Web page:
Husband home for the weekend, back from London, announced he would spend the entire weekend working on his term paper. (doing a masters degree in forestry, along with a full time job in the city and ‘helping’ run the farm).
Suddenly a frantic call from the barn. His Bees have swarmed. They have found a lovely spot in a very crooked tree, down a steep slope. So Richard (helper lurking around the farm) is sent to rent a cherry picker and I am off to collect a nucleus. I have no idea what a nucleus is, although I took very a intensive bee course that ran over several weeks with hands on experience. After which I decided I NEVER wanted bees.
The little buggers stung me in my calf the first time I was asked to feed them. (Because husband in London earning to pay for the farm). That is pouring sugar syrup (I now buy 20 kilo bags of sugar) into plastic bottles, lugging them to the hives, lifting the top, then pouring the sticky liquid into a plastic dish while hundreds of little disturbed bees surge out of the slots and buzz angrily around you. I made the mistake of leaving a gap around my trouser leg. One bee was all it took. A bee sting feels like someone throwing a dart into your skin. I pride myself that I have a high pain threshold, but this REALLY hurts. I ended up on antibiotics as my calf became infected. I hope this doesn’t discourage anyone from having bees…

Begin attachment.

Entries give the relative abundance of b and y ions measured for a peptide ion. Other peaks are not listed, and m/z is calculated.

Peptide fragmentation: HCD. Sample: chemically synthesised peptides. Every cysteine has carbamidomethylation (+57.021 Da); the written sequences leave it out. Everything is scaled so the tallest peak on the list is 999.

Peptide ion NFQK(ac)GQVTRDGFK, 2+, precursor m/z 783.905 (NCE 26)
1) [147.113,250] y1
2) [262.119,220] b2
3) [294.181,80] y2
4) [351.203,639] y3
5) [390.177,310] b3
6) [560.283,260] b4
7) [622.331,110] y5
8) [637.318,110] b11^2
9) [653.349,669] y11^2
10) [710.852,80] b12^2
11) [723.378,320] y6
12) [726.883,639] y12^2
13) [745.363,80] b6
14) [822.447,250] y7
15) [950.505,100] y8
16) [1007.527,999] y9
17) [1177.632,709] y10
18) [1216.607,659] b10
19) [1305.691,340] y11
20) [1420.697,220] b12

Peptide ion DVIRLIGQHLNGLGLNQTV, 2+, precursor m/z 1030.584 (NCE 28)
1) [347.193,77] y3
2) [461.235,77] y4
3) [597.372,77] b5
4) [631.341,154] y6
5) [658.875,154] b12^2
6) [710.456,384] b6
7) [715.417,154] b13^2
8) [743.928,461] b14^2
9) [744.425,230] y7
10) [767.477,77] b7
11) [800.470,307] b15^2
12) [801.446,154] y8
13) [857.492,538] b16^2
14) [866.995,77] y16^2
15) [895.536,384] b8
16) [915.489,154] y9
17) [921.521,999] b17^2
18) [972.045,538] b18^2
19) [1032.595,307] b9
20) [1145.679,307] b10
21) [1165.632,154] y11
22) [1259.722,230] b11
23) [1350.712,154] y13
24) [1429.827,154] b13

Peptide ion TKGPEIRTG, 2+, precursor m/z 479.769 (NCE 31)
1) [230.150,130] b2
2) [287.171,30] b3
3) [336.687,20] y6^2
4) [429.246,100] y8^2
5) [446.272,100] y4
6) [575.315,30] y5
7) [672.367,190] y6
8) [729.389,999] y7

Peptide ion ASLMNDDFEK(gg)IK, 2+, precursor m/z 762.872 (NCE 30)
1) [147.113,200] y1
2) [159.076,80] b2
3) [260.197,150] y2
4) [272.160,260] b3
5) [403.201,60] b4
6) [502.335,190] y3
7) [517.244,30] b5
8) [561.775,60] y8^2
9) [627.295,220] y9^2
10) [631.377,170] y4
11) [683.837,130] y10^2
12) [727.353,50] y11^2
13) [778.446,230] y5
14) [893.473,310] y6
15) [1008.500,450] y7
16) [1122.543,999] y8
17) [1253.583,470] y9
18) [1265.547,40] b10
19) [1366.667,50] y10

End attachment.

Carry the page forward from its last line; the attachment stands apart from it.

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Jo Stover has daily adventures on her small farm, together with her Highland cattle and Portland sheep, bees, a few hens, dogs, and some two-legged family and friends.